In my opinion, ceremonial magicians should investigate the living traditions of the world more closely instead of parroting Israel Regardie ad nauseum. Actual results might follow instead of trips to the imaginary temple.

  9. Thank you all for your comments - greatly appreciated.

    For myself, I have witnessed supposedly talented magicians make mistakes and botch a magickal operation. I have seen Hoodoo magicians work very simple spells that are incredibly potent and successful. Elaborate ritual work requires both theatrical talent as well as the ability to write, behave in a structured disciplined manner and possess a powerful imagination to make complex ritual magick work effectively. A practitioner of simple spell workings needs none of these qualities to be successful. The only requirement that I have ever seen demonstrated across all practices and disciplines of magick is the power of belief and imagination.

    As for whether tools and relics possess an inherent power, or whether spirits are real or just aspects of the mind or even the "collective unconscious" is something that can never be proved one way or the other. I believe that it is a paradox - both premises are true, but the reality seems to be larger. So I would have to agree with all of you. For me, Spirits are real, but I also know that the entire spiritual domain could be perceived as being archetypal as well - these two perspectives don't contradict each because of the power of the paradox. This is similar to the theory of light being either particles or waves - the reality is far more complex.

    I use many tools, sacraments, offerings, talismans, sigils, statues of my various godheads, etc. I can also work magick entirely in my head or out of doors, picking up and using whatever is at hand. I believe that my tools have powers, but to others, that perception may not even exist. A burglar could steal and pawn my magickal equipment and maybe even get completely away with the deed. To him, my tools are an oddity, something to be sold to a fence, to me they are precious, but not irreplaceable, since I can always make or collect more tools.

    I didn't want to get into a discussion of these topics because I have already discussed some of them, and future articles will attempt to address the rest.

    Highest regards to you all -

    Frater Barrabbas

  10. @Balthazar:

    I actually think the origins of the subjective magical universe (as opposed to the older objective magical universe) stem not from scientific (at least in terms of psychological) need, but rather is the end conclusion of certain practitioners who were looking for cohesion in the way magic operates. If Christian mysticism and even just the power of prayer, based on a very rigid monotheistic world view, is successful, and so is magic based on a completely contrary polytheistic perspective, something is either broken or missing that prevents cohesion between these two acts.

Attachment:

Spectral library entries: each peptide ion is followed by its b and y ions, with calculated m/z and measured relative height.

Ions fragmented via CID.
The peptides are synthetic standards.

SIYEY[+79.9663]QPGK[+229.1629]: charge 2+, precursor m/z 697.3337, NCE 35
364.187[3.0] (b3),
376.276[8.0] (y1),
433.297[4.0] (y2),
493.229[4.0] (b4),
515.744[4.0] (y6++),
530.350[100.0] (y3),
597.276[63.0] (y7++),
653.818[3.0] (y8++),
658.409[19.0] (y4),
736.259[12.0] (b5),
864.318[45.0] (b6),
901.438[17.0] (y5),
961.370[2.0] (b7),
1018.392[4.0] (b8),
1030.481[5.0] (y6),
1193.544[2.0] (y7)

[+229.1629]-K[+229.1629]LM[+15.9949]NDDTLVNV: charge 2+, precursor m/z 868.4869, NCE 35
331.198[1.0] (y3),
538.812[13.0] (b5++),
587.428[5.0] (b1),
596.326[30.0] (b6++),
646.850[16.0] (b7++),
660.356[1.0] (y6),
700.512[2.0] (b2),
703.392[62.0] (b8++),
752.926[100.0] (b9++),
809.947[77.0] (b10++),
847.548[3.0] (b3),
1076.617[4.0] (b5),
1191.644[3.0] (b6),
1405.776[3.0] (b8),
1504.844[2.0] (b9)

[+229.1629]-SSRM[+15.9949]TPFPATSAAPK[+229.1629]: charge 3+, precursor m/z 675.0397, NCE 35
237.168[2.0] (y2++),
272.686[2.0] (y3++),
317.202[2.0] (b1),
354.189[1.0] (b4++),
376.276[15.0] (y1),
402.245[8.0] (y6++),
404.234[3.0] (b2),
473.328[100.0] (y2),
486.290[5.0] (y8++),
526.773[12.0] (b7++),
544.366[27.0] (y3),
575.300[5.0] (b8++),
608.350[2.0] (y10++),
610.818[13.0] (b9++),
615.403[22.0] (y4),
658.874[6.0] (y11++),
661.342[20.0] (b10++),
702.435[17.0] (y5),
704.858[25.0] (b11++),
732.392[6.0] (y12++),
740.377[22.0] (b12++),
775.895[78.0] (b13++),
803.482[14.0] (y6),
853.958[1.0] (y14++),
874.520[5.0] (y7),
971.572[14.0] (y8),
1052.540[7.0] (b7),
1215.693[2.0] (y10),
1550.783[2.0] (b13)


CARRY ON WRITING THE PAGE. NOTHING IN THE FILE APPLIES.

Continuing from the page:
Cohesion is a very logical endpoint. So long as we assume an objective reality (that the world exists external to us and exists the same for everyone), we know there must be some cohesion within the way the universe operates. You can't believe there is one god where I believe in many gods and both of us are right and able to prove this with evidence, unless there is some missing fact that we haven't yet uncovered that brings it together.

    The theory of a subjective magical world explains everything. So does a giant spaghetti monster that routinely changes the laws of physics because it thinks that it's hilarious to do so. That doesn't mean either theory is right. The problem with a subjective magical world theory is that it was brought about by people who just didn't look hard enough to identify the illusions and discover the truth that brings cohesion to everything. In fact one of the problems is people generally won't dig too deeply into systems that run contrary to everything they believe to be true, and instead just see how successful they are. For example you don't see very many Wiccans trying to pull apart Christian Mysticism and figure out the secrets to the system, no matter how successful it is, because it deals with a central belief in a one true deity that most Wiccans do not believe exists.

    The subjective magical reality also provides its believers with a sense of saftey that they lack. Not everyone can deal with the idea that there are strong and horrible things out there they may come in contact with and there exist people who could easily kill them with little more than a whim and a thought. Many religions, like Christianity, offers a saftey net in the form of a loving supernatural force that will protect you if you surrender to its protection. Many people need that and can't live without it, and an objective magical universe doesn't offer that.

    That aside, I'm in complete agreement with you that there is an objective magical universe. Angels and demons and gods exist as external entities that populate the universe and are not an internal projection outward. There are some very powerful things out there.

    However I disagree that a practitioner should become relient on these things for power. If an entity is giving you power, that's a gift, and that signifies the power of the entity. Even if you're manipulating primal forces of the universe to meet some end, like with astrology, you're still just working with power outside yourself. True power comes from within. An adept should be able to stand on their own and perform magic, if need be, with nothing more than their own internal power.

    And there is no upper limit, at least a concievable one, to how powerful you can eventually become. Herakles, Perseus, and Orpheus were all men who became gods. If they did it, so could you, so divinity is an achievable goal, and there are further achievable levels of attainment beyond that.